• A NEW 20-YEAR LOW

    July inflation drops to 0.8%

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    Philippine headline inflation hit its slowest pace in 20 years at 0.8 percent in July, dragged by lower food, energy and oil prices, the National Economic and Development Authority (NEDA) said on Wednesday.

    The inflation figure for the month matched the consensus forecast of analysts from five institutions polled earlier by The Manila Times, namely the University of Asia and the Pacific (UA&P), Metrobank Research, Security Bank Corp, global bank HSBC and the United Kingdom-based investment bank Barclays.

    The rate also stood within the central bank’s forecast range of between 0.5 percent and 1.3 percent for the month.

    July 2015 now marks a record low for the monthly inflation series from 1995, with 2006 serving as the current base year, the NEDA said.

    Official data from the Philippine Statistics Authority (PSA) showed growth in consumer prices at 0.8 percent decelerated from 1.2 percent in June and 4.9 percent in July last year.

    Excluding food and energy prices, core inflation eased to 1.9 percent in July from 2 percent in June and from 3 percent a year earlier.

    From January to July, core inflation averaged 2.3 percent. Including those prices, headline inflation for the year-to-date averaged 1.9 percent, falling below the 2 percent to 4 percent target range of the Bangko Sentral ng Pilipinas (BSP).

    The PSA said negative annual rates were seen in the indices for housing, water, electricity, gas and other fuels and transport.

    “The indices of food and non-alcoholic beverages; furnishing, household equipment and routine maintenance of the house; health; and education also slowed down,” it added.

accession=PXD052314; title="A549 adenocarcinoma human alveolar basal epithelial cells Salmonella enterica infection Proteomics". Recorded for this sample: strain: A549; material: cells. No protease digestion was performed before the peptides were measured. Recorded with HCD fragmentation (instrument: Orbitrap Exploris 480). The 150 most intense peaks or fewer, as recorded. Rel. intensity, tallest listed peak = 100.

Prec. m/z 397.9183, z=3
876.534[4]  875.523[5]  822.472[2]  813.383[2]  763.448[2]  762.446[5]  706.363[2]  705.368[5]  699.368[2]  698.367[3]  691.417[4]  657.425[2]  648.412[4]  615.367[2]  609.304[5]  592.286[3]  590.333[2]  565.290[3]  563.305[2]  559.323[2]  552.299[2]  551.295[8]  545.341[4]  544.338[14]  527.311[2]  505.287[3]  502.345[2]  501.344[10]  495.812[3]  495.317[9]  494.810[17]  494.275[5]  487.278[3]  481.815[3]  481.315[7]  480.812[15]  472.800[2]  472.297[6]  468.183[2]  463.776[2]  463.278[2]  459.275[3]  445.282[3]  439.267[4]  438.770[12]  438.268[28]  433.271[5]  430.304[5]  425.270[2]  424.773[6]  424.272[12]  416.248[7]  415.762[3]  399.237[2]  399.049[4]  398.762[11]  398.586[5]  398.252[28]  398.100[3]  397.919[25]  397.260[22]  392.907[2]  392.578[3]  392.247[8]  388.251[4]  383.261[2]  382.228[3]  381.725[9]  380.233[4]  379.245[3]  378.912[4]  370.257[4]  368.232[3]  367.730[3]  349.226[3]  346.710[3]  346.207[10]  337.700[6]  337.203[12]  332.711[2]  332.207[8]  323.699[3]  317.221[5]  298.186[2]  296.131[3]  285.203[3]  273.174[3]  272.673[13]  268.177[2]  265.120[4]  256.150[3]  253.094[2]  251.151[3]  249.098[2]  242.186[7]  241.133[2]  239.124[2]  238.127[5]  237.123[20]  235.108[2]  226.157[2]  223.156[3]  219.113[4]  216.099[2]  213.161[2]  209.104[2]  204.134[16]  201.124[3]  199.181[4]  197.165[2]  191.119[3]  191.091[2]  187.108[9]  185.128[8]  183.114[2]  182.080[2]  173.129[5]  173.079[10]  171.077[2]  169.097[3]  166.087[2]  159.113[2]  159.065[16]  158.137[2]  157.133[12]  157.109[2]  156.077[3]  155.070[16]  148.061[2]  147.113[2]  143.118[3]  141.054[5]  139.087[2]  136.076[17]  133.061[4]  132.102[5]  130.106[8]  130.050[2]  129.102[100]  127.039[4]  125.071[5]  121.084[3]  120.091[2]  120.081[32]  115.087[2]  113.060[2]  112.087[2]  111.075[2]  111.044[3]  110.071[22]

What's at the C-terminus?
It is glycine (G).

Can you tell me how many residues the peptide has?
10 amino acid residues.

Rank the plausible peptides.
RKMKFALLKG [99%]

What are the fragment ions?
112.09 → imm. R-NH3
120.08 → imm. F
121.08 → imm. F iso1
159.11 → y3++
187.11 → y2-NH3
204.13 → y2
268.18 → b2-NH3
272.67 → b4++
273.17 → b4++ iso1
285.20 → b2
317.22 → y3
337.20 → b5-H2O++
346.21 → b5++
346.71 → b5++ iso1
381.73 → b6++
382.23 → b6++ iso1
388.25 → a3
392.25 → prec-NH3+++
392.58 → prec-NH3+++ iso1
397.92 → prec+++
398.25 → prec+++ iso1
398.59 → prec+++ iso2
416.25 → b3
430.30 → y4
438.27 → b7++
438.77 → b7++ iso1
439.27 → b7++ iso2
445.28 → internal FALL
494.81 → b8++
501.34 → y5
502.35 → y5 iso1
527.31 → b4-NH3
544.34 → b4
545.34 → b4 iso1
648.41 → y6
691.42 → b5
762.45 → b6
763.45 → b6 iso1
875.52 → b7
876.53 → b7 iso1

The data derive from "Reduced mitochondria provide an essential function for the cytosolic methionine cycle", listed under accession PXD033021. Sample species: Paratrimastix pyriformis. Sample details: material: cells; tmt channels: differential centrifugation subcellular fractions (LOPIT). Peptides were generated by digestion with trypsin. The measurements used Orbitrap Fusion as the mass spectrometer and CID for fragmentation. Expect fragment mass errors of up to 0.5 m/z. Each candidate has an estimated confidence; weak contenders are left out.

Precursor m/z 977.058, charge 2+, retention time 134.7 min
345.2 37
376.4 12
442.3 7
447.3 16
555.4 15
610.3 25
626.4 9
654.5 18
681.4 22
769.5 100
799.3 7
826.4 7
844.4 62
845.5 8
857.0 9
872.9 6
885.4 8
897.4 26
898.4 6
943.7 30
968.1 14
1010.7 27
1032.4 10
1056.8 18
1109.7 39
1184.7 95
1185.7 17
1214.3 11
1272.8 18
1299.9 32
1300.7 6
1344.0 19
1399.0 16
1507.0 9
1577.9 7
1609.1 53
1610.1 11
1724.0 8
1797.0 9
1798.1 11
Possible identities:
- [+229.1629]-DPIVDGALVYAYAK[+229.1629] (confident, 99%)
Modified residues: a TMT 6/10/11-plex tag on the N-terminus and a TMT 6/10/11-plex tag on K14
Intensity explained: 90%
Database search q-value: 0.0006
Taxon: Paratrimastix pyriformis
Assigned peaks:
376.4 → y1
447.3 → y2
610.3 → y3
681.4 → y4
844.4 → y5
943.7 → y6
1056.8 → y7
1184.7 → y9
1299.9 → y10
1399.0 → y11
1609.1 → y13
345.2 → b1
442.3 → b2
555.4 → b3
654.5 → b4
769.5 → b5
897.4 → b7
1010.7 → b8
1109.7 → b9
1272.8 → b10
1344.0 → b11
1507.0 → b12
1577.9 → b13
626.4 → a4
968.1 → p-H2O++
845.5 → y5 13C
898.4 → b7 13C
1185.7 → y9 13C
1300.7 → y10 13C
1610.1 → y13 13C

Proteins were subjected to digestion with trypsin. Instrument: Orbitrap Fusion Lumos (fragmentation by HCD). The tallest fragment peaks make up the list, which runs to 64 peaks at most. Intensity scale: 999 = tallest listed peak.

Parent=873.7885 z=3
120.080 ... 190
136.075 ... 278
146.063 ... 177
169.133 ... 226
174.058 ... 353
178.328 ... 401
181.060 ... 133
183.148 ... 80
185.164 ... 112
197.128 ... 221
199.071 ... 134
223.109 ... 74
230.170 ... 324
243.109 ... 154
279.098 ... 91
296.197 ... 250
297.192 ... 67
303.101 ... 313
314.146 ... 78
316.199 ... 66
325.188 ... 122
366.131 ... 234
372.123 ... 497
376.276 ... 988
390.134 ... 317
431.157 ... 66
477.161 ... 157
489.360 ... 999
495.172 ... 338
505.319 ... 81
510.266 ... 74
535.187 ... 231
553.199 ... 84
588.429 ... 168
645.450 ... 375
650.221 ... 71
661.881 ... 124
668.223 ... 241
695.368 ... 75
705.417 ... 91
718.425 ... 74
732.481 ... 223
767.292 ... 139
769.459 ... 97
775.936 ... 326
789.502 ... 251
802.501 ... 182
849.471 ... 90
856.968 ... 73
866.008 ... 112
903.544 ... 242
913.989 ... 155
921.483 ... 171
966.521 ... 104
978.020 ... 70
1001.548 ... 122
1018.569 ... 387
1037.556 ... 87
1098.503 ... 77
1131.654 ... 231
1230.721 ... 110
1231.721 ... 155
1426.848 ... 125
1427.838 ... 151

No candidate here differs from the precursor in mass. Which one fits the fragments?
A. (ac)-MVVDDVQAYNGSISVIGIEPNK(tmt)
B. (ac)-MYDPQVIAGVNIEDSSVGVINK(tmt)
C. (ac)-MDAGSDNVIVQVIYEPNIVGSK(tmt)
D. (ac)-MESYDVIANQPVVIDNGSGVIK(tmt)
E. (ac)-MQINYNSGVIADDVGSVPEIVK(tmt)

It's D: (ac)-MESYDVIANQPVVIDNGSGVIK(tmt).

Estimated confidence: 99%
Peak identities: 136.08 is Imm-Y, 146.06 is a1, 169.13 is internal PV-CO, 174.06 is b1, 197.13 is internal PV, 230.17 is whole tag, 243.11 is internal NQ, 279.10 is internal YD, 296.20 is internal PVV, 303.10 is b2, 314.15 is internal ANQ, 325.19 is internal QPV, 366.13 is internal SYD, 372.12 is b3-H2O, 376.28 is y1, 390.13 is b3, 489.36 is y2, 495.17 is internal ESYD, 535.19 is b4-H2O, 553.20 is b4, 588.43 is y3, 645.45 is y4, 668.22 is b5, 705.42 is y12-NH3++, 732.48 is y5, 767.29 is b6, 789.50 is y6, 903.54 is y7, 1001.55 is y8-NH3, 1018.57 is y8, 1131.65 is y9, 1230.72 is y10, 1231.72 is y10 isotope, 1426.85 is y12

Food, nonfood inflation ease
    The NEDA said headline inflation in the food subgroup eased further in July to 1.3 percent from 2.1 percent in June, following moderate price pressures in bread and cereals, fish, vegetables, and fruits.

    In part, the increase in total rice stocks inventory, recorded at 30.9 percent year-on-year as of June 2015, supported the normalization of rice prices from double-digit annual growths posted in 2014, Socioeconomic Planning Secretary Arsenio Balisacan said.

    Balisacan added that stable bread prices also benefited from low global wheat prices, while meat prices remained stable.

    Non-food inflation also reflected stable price movements in July this year following continued rollbacks in the prices of electricity, gas, and other fuels.

    Balisacan, who is also the NEDA director general, said the easing of core inflation to 1.9 percent is favorable for household consumption and supports economic expansion moving forward as it provides less pressure for interest rates to increase.

    On the other hand, inflation in Metro Manila accelerated to 0.8 percent in July from 0.6 percent the previous month due to slight increases in the prevailing prices of basic necessities and prime commodities.

    In contrast, all regions, except the Davao Region (Region XI), registered slower year-on-year price increases, thus resulting in a moderated overall inflation of 0.8 percent in July 2015 for from 1.4 percent in June 2015 and 5.1 percent same period a year ago.

    Amid low and stable inflation this year, Balisacan emphasized the need for the government to be wary of the upside risks to prices such as the occurrence of typhoons in the second semester, which could be intensified by a prolonged El Nino.

    “Continued monitoring of agricultural areas is important to ensure that appropriate policy actions are implemented without delay,” Balisacan added.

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